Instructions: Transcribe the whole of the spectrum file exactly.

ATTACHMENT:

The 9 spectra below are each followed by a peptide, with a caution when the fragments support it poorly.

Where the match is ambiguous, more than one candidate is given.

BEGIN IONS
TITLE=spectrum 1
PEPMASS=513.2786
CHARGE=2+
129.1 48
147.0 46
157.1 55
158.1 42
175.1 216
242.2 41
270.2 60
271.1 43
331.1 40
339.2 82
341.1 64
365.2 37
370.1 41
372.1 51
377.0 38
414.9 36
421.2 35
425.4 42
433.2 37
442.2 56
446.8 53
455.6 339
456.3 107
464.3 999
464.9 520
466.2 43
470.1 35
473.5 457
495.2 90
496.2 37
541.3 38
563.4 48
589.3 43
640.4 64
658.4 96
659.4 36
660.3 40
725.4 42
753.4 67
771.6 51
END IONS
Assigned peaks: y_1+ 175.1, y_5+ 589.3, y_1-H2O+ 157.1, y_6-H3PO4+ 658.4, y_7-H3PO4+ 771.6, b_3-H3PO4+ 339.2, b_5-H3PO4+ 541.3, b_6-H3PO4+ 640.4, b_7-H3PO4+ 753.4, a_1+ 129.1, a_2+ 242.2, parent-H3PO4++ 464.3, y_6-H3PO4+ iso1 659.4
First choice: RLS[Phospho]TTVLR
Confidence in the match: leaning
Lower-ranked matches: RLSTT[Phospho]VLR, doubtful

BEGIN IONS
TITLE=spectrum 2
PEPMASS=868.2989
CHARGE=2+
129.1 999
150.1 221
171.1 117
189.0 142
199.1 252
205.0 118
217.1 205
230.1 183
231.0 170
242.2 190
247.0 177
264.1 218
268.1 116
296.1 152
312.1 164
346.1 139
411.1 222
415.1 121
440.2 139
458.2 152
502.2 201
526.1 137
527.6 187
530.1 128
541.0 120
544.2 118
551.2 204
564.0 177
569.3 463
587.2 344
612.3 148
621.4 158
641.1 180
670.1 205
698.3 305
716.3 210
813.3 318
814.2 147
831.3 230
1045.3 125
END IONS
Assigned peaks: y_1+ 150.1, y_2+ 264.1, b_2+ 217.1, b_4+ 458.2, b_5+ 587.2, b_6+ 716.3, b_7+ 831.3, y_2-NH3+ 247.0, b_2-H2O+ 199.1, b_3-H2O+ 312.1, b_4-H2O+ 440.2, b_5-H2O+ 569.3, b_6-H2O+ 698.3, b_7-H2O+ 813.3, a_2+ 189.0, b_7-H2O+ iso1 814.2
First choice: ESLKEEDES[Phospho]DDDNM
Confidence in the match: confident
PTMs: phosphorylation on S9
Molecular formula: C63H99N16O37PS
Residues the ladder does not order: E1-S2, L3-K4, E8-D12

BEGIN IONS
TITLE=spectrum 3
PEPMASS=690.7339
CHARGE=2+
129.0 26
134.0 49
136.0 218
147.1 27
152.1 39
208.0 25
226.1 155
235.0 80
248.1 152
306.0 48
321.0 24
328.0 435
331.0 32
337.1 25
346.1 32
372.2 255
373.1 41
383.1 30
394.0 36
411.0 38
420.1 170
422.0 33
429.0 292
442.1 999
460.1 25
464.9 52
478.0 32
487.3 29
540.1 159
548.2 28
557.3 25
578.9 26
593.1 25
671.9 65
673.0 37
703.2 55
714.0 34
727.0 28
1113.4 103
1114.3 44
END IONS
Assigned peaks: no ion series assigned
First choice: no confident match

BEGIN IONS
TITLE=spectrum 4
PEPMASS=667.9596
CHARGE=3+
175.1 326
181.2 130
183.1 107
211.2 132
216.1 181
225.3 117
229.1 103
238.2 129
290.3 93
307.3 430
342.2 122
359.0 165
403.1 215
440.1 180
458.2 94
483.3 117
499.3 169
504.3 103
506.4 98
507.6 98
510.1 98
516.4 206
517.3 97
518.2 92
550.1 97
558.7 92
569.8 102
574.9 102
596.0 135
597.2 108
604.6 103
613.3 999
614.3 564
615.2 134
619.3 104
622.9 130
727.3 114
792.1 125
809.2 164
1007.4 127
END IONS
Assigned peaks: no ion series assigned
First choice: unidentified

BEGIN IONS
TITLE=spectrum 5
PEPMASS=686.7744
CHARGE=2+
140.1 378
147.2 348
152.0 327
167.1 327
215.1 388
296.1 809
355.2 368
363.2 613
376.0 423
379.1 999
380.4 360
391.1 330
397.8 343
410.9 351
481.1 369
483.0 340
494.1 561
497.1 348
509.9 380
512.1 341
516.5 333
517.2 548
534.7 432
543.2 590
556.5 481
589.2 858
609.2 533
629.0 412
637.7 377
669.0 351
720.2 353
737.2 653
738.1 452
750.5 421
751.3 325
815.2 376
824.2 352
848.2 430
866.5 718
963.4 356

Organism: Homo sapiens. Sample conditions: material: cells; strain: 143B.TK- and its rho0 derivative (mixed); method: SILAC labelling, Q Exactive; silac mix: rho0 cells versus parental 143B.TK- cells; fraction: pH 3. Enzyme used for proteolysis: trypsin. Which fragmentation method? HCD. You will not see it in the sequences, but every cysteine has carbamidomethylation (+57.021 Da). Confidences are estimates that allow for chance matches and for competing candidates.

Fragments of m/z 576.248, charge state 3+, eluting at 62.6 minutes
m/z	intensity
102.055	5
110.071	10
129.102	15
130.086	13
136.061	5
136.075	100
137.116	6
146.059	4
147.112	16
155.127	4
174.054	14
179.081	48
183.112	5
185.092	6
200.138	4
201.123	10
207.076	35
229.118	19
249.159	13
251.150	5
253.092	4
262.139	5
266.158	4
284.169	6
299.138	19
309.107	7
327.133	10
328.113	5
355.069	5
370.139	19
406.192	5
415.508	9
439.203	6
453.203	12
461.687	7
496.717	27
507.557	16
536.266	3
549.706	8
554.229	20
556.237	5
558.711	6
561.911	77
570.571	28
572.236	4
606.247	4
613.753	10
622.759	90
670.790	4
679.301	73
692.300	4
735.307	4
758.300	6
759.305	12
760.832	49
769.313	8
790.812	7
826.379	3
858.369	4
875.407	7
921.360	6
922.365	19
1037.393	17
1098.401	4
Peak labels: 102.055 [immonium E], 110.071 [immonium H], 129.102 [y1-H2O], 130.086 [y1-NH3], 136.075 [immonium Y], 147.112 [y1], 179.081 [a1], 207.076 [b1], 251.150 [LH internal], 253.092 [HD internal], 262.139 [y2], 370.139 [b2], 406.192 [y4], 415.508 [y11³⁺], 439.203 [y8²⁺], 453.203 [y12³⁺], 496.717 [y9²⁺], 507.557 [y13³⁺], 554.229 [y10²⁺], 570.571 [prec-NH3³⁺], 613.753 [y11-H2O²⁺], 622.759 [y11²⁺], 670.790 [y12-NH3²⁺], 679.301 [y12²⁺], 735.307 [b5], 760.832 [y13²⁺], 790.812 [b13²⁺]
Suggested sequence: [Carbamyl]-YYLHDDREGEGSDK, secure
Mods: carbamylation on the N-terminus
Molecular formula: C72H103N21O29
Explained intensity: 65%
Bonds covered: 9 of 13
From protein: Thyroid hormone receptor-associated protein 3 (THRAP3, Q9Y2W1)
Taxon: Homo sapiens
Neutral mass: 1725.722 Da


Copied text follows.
The 9 spectra below are each followed by a peptide, with a caution when the fragments support it poorly.

Where the match is ambiguous, more than one candidate is given.

BEGIN IONS
TITLE=spectrum 1
PEPMASS=513.2786
CHARGE=2+
129.1 48
147.0 46
157.1 55
158.1 42
175.1 216
242.2 41
270.2 60
271.1 43
331.1 40
339.2 82
341.1 64
365.2 37
370.1 41
372.1 51
377.0 38
414.9 36
421.2 35
425.4 42
433.2 37
442.2 56
446.8 53
455.6 339
456.3 107
464.3 999
464.9 520
466.2 43
470.1 35
473.5 457
495.2 90
496.2 37
541.3 38
563.4 48
589.3 43
640.4 64
658.4 96
659.4 36
660.3 40
725.4 42
753.4 67
771.6 51
END IONS
Assigned peaks: y_1+ 175.1, y_5+ 589.3, y_1-H2O+ 157.1, y_6-H3PO4+ 658.4, y_7-H3PO4+ 771.6, b_3-H3PO4+ 339.2, b_5-H3PO4+ 541.3, b_6-H3PO4+ 640.4, b_7-H3PO4+ 753.4, a_1+ 129.1, a_2+ 242.2, parent-H3PO4++ 464.3, y_6-H3PO4+ iso1 659.4
First choice: RLS[Phospho]TTVLR
Confidence in the match: leaning
Lower-ranked matches: RLSTT[Phospho]VLR, doubtful

BEGIN IONS
TITLE=spectrum 2
PEPMASS=868.2989
CHARGE=2+
129.1 999
150.1 221
171.1 117
189.0 142
199.1 252
205.0 118
217.1 205
230.1 183
231.0 170
242.2 190
247.0 177
264.1 218
268.1 116
296.1 152
312.1 164
346.1 139
411.1 222
415.1 121
440.2 139
458.2 152
502.2 201
526.1 137
527.6 187
530.1 128
541.0 120
544.2 118
551.2 204
564.0 177
569.3 463
587.2 344
612.3 148
621.4 158
641.1 180
670.1 205
698.3 305
716.3 210
813.3 318
814.2 147
831.3 230
1045.3 125
END IONS
Assigned peaks: y_1+ 150.1, y_2+ 264.1, b_2+ 217.1, b_4+ 458.2, b_5+ 587.2, b_6+ 716.3, b_7+ 831.3, y_2-NH3+ 247.0, b_2-H2O+ 199.1, b_3-H2O+ 312.1, b_4-H2O+ 440.2, b_5-H2O+ 569.3, b_6-H2O+ 698.3, b_7-H2O+ 813.3, a_2+ 189.0, b_7-H2O+ iso1 814.2
First choice: ESLKEEDES[Phospho]DDDNM
Confidence in the match: confident
PTMs: phosphorylation on S9
Molecular formula: C63H99N16O37PS
Residues the ladder does not order: E1-S2, L3-K4, E8-D12

BEGIN IONS
TITLE=spectrum 3
PEPMASS=690.7339
CHARGE=2+
129.0 26
134.0 49
136.0 218
147.1 27
152.1 39
208.0 25
226.1 155
235.0 80
248.1 152
306.0 48
321.0 24
328.0 435
331.0 32
337.1 25
346.1 32
372.2 255
373.1 41
383.1 30
394.0 36
411.0 38
420.1 170
422.0 33
429.0 292
442.1 999
460.1 25
464.9 52
478.0 32
487.3 29
540.1 159
548.2 28
557.3 25
578.9 26
593.1 25
671.9 65
673.0 37
703.2 55
714.0 34
727.0 28
1113.4 103
1114.3 44
END IONS
Assigned peaks: no ion series assigned
First choice: no confident match

BEGIN IONS
TITLE=spectrum 4
PEPMASS=667.9596
CHARGE=3+
175.1 326
181.2 130
183.1 107
211.2 132
216.1 181
225.3 117
229.1 103
238.2 129
290.3 93
307.3 430
342.2 122
359.0 165
403.1 215
440.1 180
458.2 94
483.3 117
499.3 169
504.3 103
506.4 98
507.6 98
510.1 98
516.4 206
517.3 97
518.2 92
550.1 97
558.7 92
569.8 102
574.9 102
596.0 135
597.2 108
604.6 103
613.3 999
614.3 564
615.2 134
619.3 104
622.9 130
727.3 114
792.1 125
809.2 164
1007.4 127
END IONS
Assigned peaks: no ion series assigned
First choice: unidentified

BEGIN IONS
TITLE=spectrum 5
PEPMASS=686.7744
CHARGE=2+
140.1 378
147.2 348
152.0 327
167.1 327
215.1 388
296.1 809
355.2 368
363.2 613
376.0 423
379.1 999
380.4 360
391.1 330
397.8 343
410.9 351
481.1 369
483.0 340
494.1 561
497.1 348
509.9 380
512.1 341
516.5 333
517.2 548
534.7 432
543.2 590
556.5 481
589.2 858
609.2 533
629.0 412
637.7 377
669.0 351
720.2 353
737.2 653
738.1 452
750.5 421
751.3 325
815.2 376
824.2 352
848.2 430
866.5 718
963.4 356

Organism: Homo sapiens. Sample conditions: material: cells; strain: 143B.TK- and its rho0 derivative (mixed); method: SILAC labelling, Q Exactive; silac mix: rho0 cells versus parental 143B.TK- cells; fraction: pH 3. Enzyme used for proteolysis: trypsin. Which fragmentation method? HCD. You will not see it in the sequences, but every cysteine has carbamidomethylation (+57.021 Da). Confidences are estimates that allow for chance matches and for competing candidates.

Fragments of m/z 576.248, charge state 3+, eluting at 62.6 minutes
m/z	intensity
102.055	5
110.071	10
129.102	15
130.086	13
136.061	5
136.075	100
137.116	6
146.059	4
147.112	16
155.127	4
174.054	14
179.081	48
183.112	5
185.092	6
200.138	4
201.123	10
207.076	35
229.118	19
249.159	13
251.150	5
253.092	4
262.139	5
266.158	4
284.169	6
299.138	19
309.107	7
327.133	10
328.113	5
355.069	5
370.139	19
406.192	5
415.508	9
439.203	6
453.203	12
461.687	7
496.717	27
507.557	16
536.266	3
549.706	8
554.229	20
556.237	5
558.711	6
561.911	77
570.571	28
572.236	4
606.247	4
613.753	10
622.759	90
670.790	4
679.301	73
692.300	4
735.307	4
758.300	6
759.305	12
760.832	49
769.313	8
790.812	7
826.379	3
858.369	4
875.407	7
921.360	6
922.365	19
1037.393	17
1098.401	4
Peak labels: 102.055 [immonium E], 110.071 [immonium H], 129.102 [y1-H2O], 130.086 [y1-NH3], 136.075 [immonium Y], 147.112 [y1], 179.081 [a1], 207.076 [b1], 251.150 [LH internal], 253.092 [HD internal], 262.139 [y2], 370.139 [b2], 406.192 [y4], 415.508 [y11³⁺], 439.203 [y8²⁺], 453.203 [y12³⁺], 496.717 [y9²⁺], 507.557 [y13³⁺], 554.229 [y10²⁺], 570.571 [prec-NH3³⁺], 613.753 [y11-H2O²⁺], 622.759 [y11²⁺], 670.790 [y12-NH3²⁺], 679.301 [y12²⁺], 735.307 [b5], 760.832 [y13²⁺], 790.812 [b13²⁺]
Suggested sequence: [Carbamyl]-YYLHDDREGEGSDK, secure
Mods: carbamylation on the N-terminus
Molecular formula: C72H103N21O29
Explained intensity: 65%
Bonds covered: 9 of 13
From protein: Thyroid hormone receptor-associated protein 3 (THRAP3, Q9Y2W1)
Taxon: Homo sapiens
Neutral mass: 1725.722 Da